Through practice-based and traditional forms of research, the CCF seeks to contribute to many of the UN Sustainable Development Goals (SDGs). Examples include:

  • Our work on the role of creative practice and healthcare training and simulation for nurses, which supports Good Health and Wellbeing (SDG3).
  • The ‘Safe Working Practices in Theatre’ project, launched in the wake of the #MeToo movement and focusing on making creative productions safer and more accessible for participants and audiences, which contributes to Gender Equality (5).
  • Our hosting of a new PhD scholarship for researchers with a disability, aimed at studying and addressing the isolation of certain communities, which supports Reduced Inequalities (10).
  • The award-winning ‘Radio Ghost’ project, using serious games technology in public spaces, such as shopping malls, to highlight supply chain and human rights issues, which supports Responsible Consumption and Production (12).
  • Our creative partnerships with local communities in Brazil during COP 30, enabling indigenous voices to create alternatives to the western-dominated narrative on climate change, which supports Climate Action (13).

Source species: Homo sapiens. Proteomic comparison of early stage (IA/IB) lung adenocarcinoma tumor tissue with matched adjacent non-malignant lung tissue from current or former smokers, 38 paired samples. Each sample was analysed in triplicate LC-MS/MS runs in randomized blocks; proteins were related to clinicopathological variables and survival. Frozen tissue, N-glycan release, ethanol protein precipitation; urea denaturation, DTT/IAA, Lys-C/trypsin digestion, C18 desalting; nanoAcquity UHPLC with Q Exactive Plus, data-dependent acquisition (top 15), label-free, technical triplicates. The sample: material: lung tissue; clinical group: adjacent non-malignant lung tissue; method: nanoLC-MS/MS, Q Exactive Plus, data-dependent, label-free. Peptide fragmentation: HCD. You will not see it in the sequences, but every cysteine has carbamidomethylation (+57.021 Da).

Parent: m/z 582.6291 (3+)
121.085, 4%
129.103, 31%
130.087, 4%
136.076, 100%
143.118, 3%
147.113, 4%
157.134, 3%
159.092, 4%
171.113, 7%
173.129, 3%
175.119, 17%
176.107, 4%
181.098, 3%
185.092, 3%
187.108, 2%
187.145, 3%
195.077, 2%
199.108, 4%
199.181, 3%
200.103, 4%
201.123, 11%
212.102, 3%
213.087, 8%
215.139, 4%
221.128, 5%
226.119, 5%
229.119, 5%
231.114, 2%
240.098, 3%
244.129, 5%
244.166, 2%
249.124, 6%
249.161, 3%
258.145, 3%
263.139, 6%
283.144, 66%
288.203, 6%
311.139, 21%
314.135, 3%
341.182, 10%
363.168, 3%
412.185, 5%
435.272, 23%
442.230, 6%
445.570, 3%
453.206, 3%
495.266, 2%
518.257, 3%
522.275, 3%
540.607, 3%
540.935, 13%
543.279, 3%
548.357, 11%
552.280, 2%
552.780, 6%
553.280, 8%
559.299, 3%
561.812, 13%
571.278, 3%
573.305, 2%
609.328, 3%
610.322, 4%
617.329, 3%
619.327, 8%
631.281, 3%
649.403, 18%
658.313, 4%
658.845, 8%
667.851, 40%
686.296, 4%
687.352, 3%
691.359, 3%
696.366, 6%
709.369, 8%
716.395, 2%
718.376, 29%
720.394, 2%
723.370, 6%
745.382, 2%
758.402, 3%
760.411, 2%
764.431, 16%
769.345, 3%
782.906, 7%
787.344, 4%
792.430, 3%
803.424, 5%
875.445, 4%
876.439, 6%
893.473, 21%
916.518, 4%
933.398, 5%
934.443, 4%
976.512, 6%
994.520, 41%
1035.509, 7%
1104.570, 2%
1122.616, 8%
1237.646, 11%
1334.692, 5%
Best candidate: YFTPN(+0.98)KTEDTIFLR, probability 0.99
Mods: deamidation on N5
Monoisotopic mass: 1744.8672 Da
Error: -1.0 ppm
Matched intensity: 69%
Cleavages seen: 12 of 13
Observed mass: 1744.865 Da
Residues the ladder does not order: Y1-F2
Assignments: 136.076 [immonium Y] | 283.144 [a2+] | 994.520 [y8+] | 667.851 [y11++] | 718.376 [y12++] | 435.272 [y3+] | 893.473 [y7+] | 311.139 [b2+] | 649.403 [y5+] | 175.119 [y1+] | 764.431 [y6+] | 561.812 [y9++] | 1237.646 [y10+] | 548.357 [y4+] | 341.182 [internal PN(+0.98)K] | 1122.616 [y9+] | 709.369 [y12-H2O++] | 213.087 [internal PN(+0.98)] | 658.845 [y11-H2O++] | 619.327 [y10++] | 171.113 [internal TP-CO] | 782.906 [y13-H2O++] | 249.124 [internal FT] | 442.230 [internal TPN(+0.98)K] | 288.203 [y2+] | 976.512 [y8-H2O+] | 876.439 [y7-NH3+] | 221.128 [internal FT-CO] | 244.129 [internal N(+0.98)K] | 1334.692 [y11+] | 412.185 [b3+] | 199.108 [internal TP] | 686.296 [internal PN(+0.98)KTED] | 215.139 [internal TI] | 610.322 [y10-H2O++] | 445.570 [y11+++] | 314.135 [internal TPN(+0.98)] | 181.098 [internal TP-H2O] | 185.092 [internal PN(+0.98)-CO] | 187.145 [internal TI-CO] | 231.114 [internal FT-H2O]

Who we are

An interdisciplinary approach

The Centre for Creative Futures encompasses and supports practice based, theoretical and critical research across a wide range of creative disciplines, including drama, literature, theatre, performance, filmmaking, art and design, and immersive technologies. Our members include performers, producers, dramaturgs, directors, cinematographers, designers and writers. This interdisciplinary approach is vital as it allows us to develop fresh and original perspectives, tools and solutions to address global challenges – and avoid repeating the mistakes of the past. Regardless of expertise and background, we all share a commitment to promote equality, representation, alternative and inclusive futures.


The creative arts serve as a powerful bridge for forging collaborations within and beyond CCF, and we have developed close relationships with a broad range of external partners. These encompass theatres, film and TV companies, and technology suppliers, as well as local and national arts organisations and networks, such as the Tramshed Theatre, Greenwich Theatre, Punchdrunk, Protein Dance, the Theatre and Performance Research Association, Mo-Sys Engineering, Mrs C’s Collective and the Contemporary Playwriting Network. Beyond the more immediate creative professions, our research collaborators have included the British Ecological Society, the Rutherford Appleton Laboratory’s Diamond Light Source, the Structural Genomics Consortium and the Royal Academy of Engineering.